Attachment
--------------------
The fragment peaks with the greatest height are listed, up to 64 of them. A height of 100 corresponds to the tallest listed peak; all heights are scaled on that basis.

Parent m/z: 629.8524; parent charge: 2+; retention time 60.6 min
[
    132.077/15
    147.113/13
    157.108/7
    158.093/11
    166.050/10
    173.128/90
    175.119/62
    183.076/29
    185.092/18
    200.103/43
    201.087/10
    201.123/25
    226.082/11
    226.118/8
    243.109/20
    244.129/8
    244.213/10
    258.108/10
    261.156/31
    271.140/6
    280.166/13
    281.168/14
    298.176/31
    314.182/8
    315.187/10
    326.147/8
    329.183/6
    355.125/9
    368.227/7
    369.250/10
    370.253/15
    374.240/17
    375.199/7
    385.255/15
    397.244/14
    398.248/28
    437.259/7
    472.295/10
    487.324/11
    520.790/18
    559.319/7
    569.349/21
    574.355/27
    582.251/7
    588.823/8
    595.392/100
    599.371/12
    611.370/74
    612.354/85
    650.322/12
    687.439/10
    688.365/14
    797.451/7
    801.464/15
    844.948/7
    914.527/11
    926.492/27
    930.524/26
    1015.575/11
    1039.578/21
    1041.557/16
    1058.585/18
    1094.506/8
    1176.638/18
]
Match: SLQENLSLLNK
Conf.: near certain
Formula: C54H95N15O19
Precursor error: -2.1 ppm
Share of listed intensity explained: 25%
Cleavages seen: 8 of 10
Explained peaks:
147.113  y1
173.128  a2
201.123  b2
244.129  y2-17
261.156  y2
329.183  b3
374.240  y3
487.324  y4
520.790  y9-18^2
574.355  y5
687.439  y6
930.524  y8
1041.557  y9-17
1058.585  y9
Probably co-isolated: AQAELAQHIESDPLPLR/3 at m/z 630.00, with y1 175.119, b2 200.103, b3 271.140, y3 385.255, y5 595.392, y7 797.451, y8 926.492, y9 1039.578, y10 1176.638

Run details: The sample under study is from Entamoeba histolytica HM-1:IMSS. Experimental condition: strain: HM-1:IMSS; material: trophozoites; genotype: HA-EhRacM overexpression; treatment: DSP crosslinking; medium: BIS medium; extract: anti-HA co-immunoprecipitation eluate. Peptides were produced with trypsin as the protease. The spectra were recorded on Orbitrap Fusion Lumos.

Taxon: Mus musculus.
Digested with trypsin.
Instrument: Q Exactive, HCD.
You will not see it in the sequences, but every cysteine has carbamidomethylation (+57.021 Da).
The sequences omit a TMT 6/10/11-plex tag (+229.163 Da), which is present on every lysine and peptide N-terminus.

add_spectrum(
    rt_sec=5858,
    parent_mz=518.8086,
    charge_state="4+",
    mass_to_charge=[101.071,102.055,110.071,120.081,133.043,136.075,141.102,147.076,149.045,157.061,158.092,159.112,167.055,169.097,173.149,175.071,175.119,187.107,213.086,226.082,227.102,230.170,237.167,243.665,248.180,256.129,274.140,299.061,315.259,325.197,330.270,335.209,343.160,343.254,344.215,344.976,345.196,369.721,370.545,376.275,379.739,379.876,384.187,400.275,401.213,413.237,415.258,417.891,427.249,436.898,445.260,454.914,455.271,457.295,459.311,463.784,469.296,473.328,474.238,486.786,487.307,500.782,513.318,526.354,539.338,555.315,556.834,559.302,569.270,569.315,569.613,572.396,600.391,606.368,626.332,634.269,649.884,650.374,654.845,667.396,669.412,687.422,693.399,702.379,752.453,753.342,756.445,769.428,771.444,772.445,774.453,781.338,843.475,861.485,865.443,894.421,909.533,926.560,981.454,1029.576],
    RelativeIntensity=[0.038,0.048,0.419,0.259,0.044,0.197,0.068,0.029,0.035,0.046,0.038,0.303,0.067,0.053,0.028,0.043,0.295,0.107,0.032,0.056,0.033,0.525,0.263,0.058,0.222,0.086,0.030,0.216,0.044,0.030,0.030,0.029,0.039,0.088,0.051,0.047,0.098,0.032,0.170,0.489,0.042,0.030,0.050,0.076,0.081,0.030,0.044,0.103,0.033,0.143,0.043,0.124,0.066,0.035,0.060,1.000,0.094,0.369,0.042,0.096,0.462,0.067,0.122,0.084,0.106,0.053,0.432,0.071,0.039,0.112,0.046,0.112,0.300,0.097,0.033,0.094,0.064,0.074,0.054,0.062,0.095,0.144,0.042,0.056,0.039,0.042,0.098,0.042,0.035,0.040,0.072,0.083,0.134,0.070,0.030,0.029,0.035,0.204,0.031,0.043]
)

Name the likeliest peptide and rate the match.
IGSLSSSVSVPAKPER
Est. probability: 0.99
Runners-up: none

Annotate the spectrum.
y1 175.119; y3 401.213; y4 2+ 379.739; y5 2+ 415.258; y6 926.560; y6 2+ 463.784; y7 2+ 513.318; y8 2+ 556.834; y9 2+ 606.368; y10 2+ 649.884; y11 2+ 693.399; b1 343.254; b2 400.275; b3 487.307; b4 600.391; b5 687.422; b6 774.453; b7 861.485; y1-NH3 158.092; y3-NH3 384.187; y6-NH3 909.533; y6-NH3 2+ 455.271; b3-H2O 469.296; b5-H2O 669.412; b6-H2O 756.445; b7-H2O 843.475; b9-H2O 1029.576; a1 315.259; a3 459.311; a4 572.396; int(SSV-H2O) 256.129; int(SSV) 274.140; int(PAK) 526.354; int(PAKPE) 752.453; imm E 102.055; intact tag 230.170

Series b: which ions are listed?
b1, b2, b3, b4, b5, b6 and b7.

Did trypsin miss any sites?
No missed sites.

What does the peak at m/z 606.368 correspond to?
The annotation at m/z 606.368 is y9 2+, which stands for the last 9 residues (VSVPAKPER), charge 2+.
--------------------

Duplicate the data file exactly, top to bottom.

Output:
The fragment peaks with the greatest height are listed, up to 64 of them. A height of 100 corresponds to the tallest listed peak; all heights are scaled on that basis.

Parent m/z: 629.8524; parent charge: 2+; retention time 60.6 min
[
    132.077/15
    147.113/13
    157.108/7
    158.093/11
    166.050/10
    173.128/90
    175.119/62
    183.076/29
    185.092/18
    200.103/43
    201.087/10
    201.123/25
    226.082/11
    226.118/8
    243.109/20
    244.129/8
    244.213/10
    258.108/10
    261.156/31
    271.140/6
    280.166/13
    281.168/14
    298.176/31
    314.182/8
    315.187/10
    326.147/8
    329.183/6
    355.125/9
    368.227/7
    369.250/10
    370.253/15
    374.240/17
    375.199/7
    385.255/15
    397.244/14
    398.248/28
    437.259/7
    472.295/10
    487.324/11
    520.790/18
    559.319/7
    569.349/21
    574.355/27
    582.251/7
    588.823/8
    595.392/100
    599.371/12
    611.370/74
    612.354/85
    650.322/12
    687.439/10
    688.365/14
    797.451/7
    801.464/15
    844.948/7
    914.527/11
    926.492/27
    930.524/26
    1015.575/11
    1039.578/21
    1041.557/16
    1058.585/18
    1094.506/8
    1176.638/18
]
Match: SLQENLSLLNK
Conf.: near certain
Formula: C54H95N15O19
Precursor error: -2.1 ppm
Share of listed intensity explained: 25%
Cleavages seen: 8 of 10
Explained peaks:
147.113  y1
173.128  a2
201.123  b2
244.129  y2-17
261.156  y2
329.183  b3
374.240  y3
487.324  y4
520.790  y9-18^2
574.355  y5
687.439  y6
930.524  y8
1041.557  y9-17
1058.585  y9
Probably co-isolated: AQAELAQHIESDPLPLR/3 at m/z 630.00, with y1 175.119, b2 200.103, b3 271.140, y3 385.255, y5 595.392, y7 797.451, y8 926.492, y9 1039.578, y10 1176.638

Run details: The sample under study is from Entamoeba histolytica HM-1:IMSS. Experimental condition: strain: HM-1:IMSS; material: trophozoites; genotype: HA-EhRacM overexpression; treatment: DSP crosslinking; medium: BIS medium; extract: anti-HA co-immunoprecipitation eluate. Peptides were produced with trypsin as the protease. The spectra were recorded on Orbitrap Fusion Lumos.

Taxon: Mus musculus.
Digested with trypsin.
Instrument: Q Exactive, HCD.
You will not see it in the sequences, but every cysteine has carbamidomethylation (+57.021 Da).
The sequences omit a TMT 6/10/11-plex tag (+229.163 Da), which is present on every lysine and peptide N-terminus.

add_spectrum(
    rt_sec=5858,
    parent_mz=518.8086,
    charge_state="4+",
    mass_to_charge=[101.071,102.055,110.071,120.081,133.043,136.075,141.102,147.076,149.045,157.061,158.092,159.112,167.055,169.097,173.149,175.071,175.119,187.107,213.086,226.082,227.102,230.170,237.167,243.665,248.180,256.129,274.140,299.061,315.259,325.197,330.270,335.209,343.160,343.254,344.215,344.976,345.196,369.721,370.545,376.275,379.739,379.876,384.187,400.275,401.213,413.237,415.258,417.891,427.249,436.898,445.260,454.914,455.271,457.295,459.311,463.784,469.296,473.328,474.238,486.786,487.307,500.782,513.318,526.354,539.338,555.315,556.834,559.302,569.270,569.315,569.613,572.396,600.391,606.368,626.332,634.269,649.884,650.374,654.845,667.396,669.412,687.422,693.399,702.379,752.453,753.342,756.445,769.428,771.444,772.445,774.453,781.338,843.475,861.485,865.443,894.421,909.533,926.560,981.454,1029.576],
    RelativeIntensity=[0.038,0.048,0.419,0.259,0.044,0.197,0.068,0.029,0.035,0.046,0.038,0.303,0.067,0.053,0.028,0.043,0.295,0.107,0.032,0.056,0.033,0.525,0.263,0.058,0.222,0.086,0.030,0.216,0.044,0.030,0.030,0.029,0.039,0.088,0.051,0.047,0.098,0.032,0.170,0.489,0.042,0.030,0.050,0.076,0.081,0.030,0.044,0.103,0.033,0.143,0.043,0.124,0.066,0.035,0.060,1.000,0.094,0.369,0.042,0.096,0.462,0.067,0.122,0.084,0.106,0.053,0.432,0.071,0.039,0.112,0.046,0.112,0.300,0.097,0.033,0.094,0.064,0.074,0.054,0.062,0.095,0.144,0.042,0.056,0.039,0.042,0.098,0.042,0.035,0.040,0.072,0.083,0.134,0.070,0.030,0.029,0.035,0.204,0.031,0.043]
)

Name the likeliest peptide and rate the match.
IGSLSSSVSVPAKPER
Est. probability: 0.99
Runners-up: none

Annotate the spectrum.
y1 175.119; y3 401.213; y4 2+ 379.739; y5 2+ 415.258; y6 926.560; y6 2+ 463.784; y7 2+ 513.318; y8 2+ 556.834; y9 2+ 606.368; y10 2+ 649.884; y11 2+ 693.399; b1 343.254; b2 400.275; b3 487.307; b4 600.391; b5 687.422; b6 774.453; b7 861.485; y1-NH3 158.092; y3-NH3 384.187; y6-NH3 909.533; y6-NH3 2+ 455.271; b3-H2O 469.296; b5-H2O 669.412; b6-H2O 756.445; b7-H2O 843.475; b9-H2O 1029.576; a1 315.259; a3 459.311; a4 572.396; int(SSV-H2O) 256.129; int(SSV) 274.140; int(PAK) 526.354; int(PAKPE) 752.453; imm E 102.055; intact tag 230.170

Series b: which ions are listed?
b1, b2, b3, b4, b5, b6 and b7.

Did trypsin miss any sites?
No missed sites.

What does the peak at m/z 606.368 correspond to?
The annotation at m/z 606.368 is y9 2+, which stands for the last 9 residues (VSVPAKPER), charge 2+.